Posted: Wednesday June 14, 2006 10:32AM; Updated: Wednesday June 14, 2006 1:13PM
The Big Ten is considering signing a deal with DirecTV to create its own channel, which audiences would have to pay for. Isn't that suicide? -- Ian, State College, Pa.
It's not what you might think. If the Big Ten does create such a channel, it will, at least at first, be mostly to show lower-profile games and nonrevenue sports that wouldn't normally be on television at all. ABC and ESPN pay the conference a lot of money for the right to show its best football and basketball games, and the league isn't about to give that up.
However, I do believe the day will come when one will have to tune into the Big Ten Network to watch, say, an Iowa-Wisconsin game. We're already seeing it in the pros, where teams are starting their own TV networks and the NFL will, for the first time this season, actually shift some of its game broadcasts to the NFL Network.
Now the trend is moving to colleges, starting with the Mountain West, which has made the audacious decision to bolt ESPN in favor of upstart CSTV, which, in addition to showing games on the network, has created a channel, "The mtn.," devoted 24/7 to Mountain West programming.
It could be a disaster at first, when teams like Utah and BYU seemingly disappear from the national airwaves this season. But in talking to league officials, I've learned that they envision a day in the not-too-distant future when fans watch games on their laptops and hand-held devices as often as they do on television. When that happens, sports leagues will want the ability to control these potentially lucrative revenue streams, and I imagine eventually the Big Ten, SEC and every other major conference will follow the Mountain West's lead.
OK, Stewart, in your first column of the new season you offered to dispense your wisdom on matters other than football, so I am going to take advantage of that offer. I am a cute (not drop-dead gorgeous, but definitely good-looking) 26-year-old who happens to love Longhorns football. I know more facts and trivia about the 'Horns than any guy I know. I have many other amazing attributes as well, but the football factor tends to get noticed more. As a result, that gets me lumped in the "friend zone" for the long haul. What I want to know is, why do the totally bitchy, totally psychotic (albeit gorgeous) women snag all the guys and end up in dysfunctional relationships, while the chill, laid-back women like me end up as one of the guys? -- Jen, Austin, Texas
All right! Someone has finally given me the opportunity to fulfill my budding dream of becoming the male Jenn Sterger. Of course, to properly answer your question, I'd need to go to Austin to do some field research. However, my guess is you're seeking out the wrong type of guys. While it's true that most men are completely powerless against the charms of a gorgeous woman, only the most shameless and self-absorbed actually allow themselves to get manipulated into maintaining a relationship with a full-blown psycho just because she looks good in hot pants. Those of us who have some degree of pride much prefer the company of a cute, genuine woman, with the football knowledge a welcome bonus. Just make sure you're not using it as your main selling point -- we've got no shortage of dudes in our life to talk football with.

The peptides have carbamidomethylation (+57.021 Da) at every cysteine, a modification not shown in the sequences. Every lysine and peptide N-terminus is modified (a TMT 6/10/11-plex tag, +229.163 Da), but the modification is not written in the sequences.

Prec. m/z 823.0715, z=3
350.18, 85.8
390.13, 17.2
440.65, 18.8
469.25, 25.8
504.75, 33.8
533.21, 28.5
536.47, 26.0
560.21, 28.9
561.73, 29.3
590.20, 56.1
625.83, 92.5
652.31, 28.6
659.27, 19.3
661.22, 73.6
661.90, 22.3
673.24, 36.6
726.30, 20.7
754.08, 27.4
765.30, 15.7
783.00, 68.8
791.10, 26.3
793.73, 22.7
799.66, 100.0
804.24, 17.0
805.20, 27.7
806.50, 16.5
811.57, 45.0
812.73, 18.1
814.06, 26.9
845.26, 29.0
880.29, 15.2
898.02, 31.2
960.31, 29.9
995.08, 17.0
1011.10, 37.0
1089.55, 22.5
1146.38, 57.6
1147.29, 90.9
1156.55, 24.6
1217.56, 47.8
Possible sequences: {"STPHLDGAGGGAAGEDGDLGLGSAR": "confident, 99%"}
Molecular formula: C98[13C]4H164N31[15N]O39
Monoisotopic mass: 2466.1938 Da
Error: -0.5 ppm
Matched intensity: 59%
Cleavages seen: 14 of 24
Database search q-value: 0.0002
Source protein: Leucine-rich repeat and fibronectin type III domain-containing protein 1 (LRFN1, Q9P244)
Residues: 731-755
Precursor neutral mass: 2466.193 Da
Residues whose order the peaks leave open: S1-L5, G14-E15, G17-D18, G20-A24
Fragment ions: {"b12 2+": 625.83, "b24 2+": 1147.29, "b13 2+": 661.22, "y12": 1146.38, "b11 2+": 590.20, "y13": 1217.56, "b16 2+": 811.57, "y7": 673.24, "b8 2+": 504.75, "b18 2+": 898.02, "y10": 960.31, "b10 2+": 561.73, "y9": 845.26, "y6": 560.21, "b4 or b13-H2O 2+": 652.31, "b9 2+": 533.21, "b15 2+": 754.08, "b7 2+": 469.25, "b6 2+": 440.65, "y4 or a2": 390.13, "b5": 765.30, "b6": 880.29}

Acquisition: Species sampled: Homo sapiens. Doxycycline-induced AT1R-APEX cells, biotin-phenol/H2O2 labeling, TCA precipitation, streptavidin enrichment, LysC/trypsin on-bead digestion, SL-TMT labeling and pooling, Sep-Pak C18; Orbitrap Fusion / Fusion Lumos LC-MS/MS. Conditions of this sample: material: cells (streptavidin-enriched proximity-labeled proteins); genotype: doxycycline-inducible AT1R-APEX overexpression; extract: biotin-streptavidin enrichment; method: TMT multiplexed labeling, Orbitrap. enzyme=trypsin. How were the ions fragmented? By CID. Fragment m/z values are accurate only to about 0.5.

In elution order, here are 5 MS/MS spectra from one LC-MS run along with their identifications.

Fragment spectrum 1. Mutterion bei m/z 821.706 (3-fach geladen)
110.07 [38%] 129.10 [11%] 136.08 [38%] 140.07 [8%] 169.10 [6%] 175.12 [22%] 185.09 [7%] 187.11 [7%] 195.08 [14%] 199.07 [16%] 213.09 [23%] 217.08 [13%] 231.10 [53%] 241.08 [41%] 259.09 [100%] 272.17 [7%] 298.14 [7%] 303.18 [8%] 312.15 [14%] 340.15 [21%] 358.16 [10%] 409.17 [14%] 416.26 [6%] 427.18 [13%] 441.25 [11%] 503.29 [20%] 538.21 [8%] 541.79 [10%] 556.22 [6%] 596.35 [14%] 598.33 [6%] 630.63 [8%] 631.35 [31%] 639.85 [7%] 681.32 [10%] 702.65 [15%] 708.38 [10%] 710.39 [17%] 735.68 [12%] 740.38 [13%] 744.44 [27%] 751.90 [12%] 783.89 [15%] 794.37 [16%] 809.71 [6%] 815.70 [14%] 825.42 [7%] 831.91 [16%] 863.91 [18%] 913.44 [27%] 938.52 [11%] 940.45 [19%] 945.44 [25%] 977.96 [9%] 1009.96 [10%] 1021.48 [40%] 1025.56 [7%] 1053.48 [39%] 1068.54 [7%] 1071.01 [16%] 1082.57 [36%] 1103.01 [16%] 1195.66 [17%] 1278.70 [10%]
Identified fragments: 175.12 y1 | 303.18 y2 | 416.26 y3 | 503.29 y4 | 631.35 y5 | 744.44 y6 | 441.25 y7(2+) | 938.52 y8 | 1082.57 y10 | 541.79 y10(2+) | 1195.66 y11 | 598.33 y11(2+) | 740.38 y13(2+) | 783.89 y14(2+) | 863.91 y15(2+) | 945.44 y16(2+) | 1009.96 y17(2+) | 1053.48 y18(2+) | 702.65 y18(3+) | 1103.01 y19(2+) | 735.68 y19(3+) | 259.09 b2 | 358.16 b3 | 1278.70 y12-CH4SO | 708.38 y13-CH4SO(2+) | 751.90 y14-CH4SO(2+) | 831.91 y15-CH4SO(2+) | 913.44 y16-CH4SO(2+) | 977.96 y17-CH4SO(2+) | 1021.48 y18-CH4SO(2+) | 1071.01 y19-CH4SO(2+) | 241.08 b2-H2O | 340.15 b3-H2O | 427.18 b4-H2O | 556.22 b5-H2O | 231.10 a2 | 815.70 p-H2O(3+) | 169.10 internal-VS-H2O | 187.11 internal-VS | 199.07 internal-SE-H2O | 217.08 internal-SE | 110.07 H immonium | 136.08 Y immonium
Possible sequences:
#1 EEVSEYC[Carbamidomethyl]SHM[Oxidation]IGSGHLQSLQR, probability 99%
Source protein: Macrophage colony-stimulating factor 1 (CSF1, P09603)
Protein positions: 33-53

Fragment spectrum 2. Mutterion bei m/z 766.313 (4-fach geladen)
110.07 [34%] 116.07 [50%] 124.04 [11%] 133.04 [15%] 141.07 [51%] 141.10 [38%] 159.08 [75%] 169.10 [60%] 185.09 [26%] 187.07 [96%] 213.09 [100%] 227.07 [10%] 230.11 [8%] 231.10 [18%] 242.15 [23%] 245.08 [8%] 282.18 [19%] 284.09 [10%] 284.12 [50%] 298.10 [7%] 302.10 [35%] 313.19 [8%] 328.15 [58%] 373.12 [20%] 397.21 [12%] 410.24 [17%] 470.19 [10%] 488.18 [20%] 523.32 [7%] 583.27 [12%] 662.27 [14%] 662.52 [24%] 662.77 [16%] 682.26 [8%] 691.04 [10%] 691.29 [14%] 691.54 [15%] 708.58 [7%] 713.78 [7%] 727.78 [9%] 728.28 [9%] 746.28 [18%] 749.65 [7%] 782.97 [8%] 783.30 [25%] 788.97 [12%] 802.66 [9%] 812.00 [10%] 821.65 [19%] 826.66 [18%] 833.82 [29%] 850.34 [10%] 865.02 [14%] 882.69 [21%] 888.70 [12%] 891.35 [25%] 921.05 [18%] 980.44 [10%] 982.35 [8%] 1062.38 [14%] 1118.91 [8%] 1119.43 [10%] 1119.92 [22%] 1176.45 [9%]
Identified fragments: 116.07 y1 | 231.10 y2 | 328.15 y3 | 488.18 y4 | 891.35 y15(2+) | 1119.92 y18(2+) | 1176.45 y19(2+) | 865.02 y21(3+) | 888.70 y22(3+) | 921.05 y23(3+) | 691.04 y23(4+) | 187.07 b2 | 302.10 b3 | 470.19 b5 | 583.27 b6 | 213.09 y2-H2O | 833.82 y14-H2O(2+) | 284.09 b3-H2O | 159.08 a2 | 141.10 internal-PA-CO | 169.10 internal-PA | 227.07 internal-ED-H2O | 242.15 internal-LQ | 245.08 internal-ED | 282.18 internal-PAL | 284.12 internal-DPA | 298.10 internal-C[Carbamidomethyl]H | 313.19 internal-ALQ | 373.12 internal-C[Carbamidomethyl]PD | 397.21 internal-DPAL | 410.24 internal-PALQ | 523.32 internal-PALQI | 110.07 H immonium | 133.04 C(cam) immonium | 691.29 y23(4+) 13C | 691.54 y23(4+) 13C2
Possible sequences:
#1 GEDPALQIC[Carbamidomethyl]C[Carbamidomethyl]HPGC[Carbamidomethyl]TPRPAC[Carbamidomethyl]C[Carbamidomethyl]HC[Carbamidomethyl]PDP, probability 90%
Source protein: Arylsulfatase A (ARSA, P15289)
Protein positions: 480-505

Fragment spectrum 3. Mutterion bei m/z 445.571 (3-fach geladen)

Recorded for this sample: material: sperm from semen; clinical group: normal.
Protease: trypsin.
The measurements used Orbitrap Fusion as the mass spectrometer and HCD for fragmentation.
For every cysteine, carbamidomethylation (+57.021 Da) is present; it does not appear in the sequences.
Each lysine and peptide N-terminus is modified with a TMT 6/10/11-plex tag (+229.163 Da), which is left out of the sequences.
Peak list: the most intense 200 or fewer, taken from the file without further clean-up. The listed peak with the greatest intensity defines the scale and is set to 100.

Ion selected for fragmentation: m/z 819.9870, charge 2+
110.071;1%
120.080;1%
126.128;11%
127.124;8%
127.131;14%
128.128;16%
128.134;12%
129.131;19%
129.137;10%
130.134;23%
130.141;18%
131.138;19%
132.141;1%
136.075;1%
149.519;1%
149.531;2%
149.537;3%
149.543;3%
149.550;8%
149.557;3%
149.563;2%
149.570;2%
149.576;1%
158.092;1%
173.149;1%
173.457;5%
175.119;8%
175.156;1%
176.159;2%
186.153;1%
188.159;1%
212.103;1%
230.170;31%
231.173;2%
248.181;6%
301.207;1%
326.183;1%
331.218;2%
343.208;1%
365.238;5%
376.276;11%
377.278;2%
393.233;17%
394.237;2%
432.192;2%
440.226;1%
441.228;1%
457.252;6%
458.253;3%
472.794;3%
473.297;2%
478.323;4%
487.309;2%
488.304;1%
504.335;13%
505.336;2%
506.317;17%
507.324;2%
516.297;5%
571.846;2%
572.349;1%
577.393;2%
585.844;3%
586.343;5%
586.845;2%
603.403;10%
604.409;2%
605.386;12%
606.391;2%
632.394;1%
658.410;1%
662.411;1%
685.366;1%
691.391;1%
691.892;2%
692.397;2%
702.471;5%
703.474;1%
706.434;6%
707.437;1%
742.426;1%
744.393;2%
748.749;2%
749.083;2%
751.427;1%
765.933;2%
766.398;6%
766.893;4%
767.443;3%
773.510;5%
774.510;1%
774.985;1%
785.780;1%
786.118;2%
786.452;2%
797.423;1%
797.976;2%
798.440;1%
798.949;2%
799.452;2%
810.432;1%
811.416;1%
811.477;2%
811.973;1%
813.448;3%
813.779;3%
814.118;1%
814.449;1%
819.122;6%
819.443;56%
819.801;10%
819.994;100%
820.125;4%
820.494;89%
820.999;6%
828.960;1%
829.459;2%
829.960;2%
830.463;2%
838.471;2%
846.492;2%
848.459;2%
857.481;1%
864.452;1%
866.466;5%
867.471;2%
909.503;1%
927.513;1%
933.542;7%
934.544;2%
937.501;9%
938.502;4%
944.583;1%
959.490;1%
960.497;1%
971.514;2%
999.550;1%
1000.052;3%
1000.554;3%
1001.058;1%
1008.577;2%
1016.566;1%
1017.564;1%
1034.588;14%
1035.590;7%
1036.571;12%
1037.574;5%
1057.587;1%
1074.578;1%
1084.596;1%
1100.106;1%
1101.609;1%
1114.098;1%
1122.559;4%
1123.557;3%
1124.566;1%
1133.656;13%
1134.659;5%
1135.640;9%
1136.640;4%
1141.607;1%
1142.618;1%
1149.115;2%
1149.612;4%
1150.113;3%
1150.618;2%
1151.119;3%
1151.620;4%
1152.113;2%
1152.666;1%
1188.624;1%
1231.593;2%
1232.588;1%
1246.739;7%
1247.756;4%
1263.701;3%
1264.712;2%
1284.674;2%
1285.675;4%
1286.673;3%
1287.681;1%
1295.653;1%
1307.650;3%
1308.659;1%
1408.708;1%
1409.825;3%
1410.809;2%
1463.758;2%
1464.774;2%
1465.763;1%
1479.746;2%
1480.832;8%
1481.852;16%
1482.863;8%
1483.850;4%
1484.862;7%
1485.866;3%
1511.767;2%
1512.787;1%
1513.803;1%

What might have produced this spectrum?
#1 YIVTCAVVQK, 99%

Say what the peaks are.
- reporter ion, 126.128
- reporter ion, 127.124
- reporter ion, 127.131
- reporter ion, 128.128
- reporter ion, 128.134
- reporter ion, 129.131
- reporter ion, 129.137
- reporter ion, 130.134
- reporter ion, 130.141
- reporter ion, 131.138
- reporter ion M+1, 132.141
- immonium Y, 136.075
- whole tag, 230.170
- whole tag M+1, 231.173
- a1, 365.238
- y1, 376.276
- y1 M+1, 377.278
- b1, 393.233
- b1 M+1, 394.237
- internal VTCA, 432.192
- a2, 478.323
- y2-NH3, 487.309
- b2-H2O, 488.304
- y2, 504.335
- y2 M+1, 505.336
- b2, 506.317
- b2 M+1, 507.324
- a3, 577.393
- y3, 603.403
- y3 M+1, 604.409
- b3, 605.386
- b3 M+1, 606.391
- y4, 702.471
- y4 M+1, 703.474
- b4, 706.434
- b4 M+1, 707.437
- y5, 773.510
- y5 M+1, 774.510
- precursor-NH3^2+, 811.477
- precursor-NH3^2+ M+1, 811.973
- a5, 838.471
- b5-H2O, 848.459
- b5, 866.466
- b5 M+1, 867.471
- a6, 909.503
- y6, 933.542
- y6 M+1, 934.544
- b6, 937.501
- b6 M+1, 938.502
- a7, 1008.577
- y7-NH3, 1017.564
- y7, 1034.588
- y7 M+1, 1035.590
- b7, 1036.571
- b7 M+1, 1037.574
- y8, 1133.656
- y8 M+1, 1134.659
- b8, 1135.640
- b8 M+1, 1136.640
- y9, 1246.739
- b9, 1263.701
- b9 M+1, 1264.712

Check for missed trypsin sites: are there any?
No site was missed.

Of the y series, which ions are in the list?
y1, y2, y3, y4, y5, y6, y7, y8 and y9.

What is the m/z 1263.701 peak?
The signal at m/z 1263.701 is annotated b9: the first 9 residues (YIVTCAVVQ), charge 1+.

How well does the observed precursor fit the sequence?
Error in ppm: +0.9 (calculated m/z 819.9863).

So the next time you start getting a crush on some dashing dude you met at Brown Bar, try first to ascertain whether he's actually got anything going on beneath the surface. And if he ends up taking home some hell-in-a-halter-top instead, take heart in the fact that he's going to be miserable soon enough.
Utah finished 12-0 the year before last and played in a BCS game. Then Urban Meyer went to Florida and the team fell to 7-5. Will they be good again or are they back to middle-of-the-pack status? -- Art Smalley, Huntington Beach, Calif.
It seemed pretty much unavoidable that the Utes would take a step back last season after losing not only Meyer but also his entire offensive staff, No. 1 draft pick Alex Smith and star receivers Paris Warren and Steve Savoy. However, offense wasn't the problem last season, with quarterbacks Brian Johnson and Brett Ratliff both putting up big numbers. The defense, a huge strength in 2004, had too many lapses. The Utes played their best game of the year in the Emerald Bowl, however, stomping Georgia Tech 38-10, with Eric Weddle -- arguably the top cornerback in the country heading into this season -- holding star Jackets receiver Calvin Johnson to two catches for 19 yards.
Another 12-0 season is asking a lot, but I do expect Utah to return to the ranks of the top 25 this season and potentially contend for a BCS berth under the new, more lenient eligibility requirements. Utah is one of the few non-BCS programs I can confidently say has BCS-level talent. That said, it won't be easy getting through the conference season -- defending champ TCU is still loaded, and BYU is coming on strong.